The Northern Ireland portrayed in Channel 4's Derry Girls continues to exist to some extent. Protestants watch different TV channels, they looked different and they "kept toasters in cupboards". There were more differences than similarities, so it is no wonder that we have difficulty achieving a peace that allows both "sides" to live together free from fear of the "other". 

From RTÉ Radio 1's Ray D'Arcy Show, an interview with Derry Girls' writer and creator Lisa McGee

Social psychology has proposed three approaches to fast track improvements in intergroup relations: increase the contact between the groups, focus on the common qualities that we all share and teach integrative complexity. Integration and increased social contact with people from different social groups can be beneficial in dispelling myths about a group, and often improves the relationship between groups. However, when contact is negative and not freely chosen it can lead to more negative attitudes about the other group. Despite this, research suggests that contact is generally more positive than negative and has positive effects.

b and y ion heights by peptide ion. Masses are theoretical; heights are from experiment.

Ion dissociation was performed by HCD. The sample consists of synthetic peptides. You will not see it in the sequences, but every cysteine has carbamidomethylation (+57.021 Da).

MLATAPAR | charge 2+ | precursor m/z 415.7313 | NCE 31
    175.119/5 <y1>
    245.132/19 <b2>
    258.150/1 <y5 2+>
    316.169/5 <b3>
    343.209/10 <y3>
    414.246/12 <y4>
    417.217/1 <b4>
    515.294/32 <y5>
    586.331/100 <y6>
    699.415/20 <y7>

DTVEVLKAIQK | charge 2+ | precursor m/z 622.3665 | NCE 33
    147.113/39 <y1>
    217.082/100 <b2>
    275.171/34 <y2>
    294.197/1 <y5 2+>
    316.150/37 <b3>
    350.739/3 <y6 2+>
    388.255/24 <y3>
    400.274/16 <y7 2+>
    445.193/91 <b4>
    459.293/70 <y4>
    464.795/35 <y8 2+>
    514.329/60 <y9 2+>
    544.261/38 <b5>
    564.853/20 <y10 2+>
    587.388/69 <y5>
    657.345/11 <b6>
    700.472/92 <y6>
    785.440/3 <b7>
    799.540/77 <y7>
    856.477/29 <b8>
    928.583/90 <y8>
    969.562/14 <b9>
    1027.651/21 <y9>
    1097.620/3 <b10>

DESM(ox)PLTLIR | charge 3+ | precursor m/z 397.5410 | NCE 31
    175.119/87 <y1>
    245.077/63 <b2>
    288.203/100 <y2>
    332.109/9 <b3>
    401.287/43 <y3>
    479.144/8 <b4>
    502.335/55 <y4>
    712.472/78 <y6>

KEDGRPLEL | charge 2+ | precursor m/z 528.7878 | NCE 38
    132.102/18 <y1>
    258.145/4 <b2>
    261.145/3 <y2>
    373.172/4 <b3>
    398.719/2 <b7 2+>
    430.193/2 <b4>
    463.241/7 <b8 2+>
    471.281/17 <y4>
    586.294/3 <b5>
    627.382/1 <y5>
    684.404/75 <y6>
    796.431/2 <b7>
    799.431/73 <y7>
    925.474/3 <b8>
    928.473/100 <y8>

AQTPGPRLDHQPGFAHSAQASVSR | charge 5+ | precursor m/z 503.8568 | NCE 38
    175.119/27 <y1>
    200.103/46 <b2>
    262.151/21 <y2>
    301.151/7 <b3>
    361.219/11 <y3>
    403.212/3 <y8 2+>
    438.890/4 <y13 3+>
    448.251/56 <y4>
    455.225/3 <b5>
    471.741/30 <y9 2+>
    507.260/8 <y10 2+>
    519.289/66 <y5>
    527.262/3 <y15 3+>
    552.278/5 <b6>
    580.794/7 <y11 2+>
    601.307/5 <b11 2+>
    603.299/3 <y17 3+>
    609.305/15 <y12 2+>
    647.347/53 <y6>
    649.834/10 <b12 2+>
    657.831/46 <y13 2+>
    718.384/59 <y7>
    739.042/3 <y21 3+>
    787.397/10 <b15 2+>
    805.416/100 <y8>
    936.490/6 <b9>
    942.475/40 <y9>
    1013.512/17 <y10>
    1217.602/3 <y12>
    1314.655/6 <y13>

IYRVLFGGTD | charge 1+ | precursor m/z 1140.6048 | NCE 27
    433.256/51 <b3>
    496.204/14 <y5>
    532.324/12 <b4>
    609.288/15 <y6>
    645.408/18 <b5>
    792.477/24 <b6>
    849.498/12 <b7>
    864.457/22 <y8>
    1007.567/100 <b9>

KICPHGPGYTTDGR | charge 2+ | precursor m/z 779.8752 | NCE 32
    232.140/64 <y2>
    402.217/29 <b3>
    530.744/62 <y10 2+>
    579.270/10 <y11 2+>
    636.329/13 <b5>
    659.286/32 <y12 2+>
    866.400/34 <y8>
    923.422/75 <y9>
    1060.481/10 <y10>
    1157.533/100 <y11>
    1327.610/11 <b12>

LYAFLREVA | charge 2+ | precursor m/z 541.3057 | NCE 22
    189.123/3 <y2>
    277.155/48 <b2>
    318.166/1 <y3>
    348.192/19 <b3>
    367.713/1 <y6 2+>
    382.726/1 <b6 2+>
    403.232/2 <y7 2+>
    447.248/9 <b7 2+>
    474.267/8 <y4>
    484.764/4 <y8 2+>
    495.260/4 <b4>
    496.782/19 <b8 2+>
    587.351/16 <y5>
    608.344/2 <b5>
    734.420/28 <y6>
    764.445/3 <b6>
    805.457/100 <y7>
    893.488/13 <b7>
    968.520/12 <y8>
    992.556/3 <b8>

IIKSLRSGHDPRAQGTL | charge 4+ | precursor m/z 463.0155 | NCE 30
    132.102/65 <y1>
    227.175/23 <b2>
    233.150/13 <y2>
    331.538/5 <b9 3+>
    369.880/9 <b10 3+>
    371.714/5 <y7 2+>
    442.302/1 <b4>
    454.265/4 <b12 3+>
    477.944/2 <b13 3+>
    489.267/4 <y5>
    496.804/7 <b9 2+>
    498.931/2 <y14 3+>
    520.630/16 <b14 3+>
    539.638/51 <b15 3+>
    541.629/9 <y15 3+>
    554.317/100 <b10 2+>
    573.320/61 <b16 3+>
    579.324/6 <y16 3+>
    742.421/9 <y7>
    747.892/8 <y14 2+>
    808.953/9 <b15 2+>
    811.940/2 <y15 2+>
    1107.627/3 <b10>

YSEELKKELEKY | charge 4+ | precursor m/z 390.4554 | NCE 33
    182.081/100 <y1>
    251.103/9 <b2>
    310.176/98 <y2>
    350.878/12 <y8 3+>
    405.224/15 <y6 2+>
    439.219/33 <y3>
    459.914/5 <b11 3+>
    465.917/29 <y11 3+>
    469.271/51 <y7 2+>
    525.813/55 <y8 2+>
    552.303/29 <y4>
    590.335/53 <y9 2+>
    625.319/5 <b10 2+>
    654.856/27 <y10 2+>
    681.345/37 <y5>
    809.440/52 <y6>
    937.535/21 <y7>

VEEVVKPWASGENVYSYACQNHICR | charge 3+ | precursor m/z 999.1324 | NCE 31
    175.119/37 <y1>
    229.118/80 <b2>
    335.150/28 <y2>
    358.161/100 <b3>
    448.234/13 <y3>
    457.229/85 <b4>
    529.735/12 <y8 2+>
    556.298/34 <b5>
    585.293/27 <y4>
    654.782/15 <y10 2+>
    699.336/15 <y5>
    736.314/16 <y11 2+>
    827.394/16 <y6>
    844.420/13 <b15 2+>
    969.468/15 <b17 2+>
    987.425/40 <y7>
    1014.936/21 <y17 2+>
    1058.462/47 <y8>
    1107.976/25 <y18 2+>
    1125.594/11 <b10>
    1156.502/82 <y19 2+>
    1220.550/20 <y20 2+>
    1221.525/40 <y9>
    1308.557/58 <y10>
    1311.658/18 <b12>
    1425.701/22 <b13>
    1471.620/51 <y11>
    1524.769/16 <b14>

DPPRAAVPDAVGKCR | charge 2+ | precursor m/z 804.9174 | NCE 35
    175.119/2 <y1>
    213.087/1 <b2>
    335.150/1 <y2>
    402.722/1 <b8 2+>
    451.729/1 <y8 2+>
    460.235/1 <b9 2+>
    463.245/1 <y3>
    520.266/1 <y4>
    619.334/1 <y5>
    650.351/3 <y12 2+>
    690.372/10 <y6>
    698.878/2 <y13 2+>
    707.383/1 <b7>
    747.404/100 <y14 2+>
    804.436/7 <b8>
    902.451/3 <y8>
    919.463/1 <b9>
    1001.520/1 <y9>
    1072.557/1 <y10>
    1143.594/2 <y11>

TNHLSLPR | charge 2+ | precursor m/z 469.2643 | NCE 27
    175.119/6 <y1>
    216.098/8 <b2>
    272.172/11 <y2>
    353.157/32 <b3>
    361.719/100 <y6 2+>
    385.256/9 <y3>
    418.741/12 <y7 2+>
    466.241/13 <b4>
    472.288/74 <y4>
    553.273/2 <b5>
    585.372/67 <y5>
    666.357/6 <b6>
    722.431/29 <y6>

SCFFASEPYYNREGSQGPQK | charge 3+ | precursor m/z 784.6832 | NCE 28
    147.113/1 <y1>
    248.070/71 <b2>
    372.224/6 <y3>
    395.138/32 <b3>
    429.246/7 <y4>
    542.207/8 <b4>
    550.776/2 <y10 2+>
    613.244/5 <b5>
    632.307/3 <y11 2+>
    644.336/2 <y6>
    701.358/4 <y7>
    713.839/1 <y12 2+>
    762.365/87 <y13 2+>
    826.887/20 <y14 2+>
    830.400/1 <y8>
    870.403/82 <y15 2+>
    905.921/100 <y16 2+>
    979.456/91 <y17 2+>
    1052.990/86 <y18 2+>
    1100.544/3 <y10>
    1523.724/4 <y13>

The real barrier to this approach in Northern Ireland is the enduring community divisions in employment, residence and education. There is also evidence that when contact works and improves views of members of another group, it can have the unintended consequence of making people less likely to work to change any unfair conditions or treatment that their own group faces. A second approach to improving group relationships is to highlight the things group members have in common ("we’re all human"). While this may seem intuitive, it does not always work. For example, research suggests that adapting a Northern Irish (rather than a Protestant or Catholic) identity may serve a means for a person to represent themselves as tolerant and inclusive without changing their political attitudes or supporting inclusion in a meaningful way.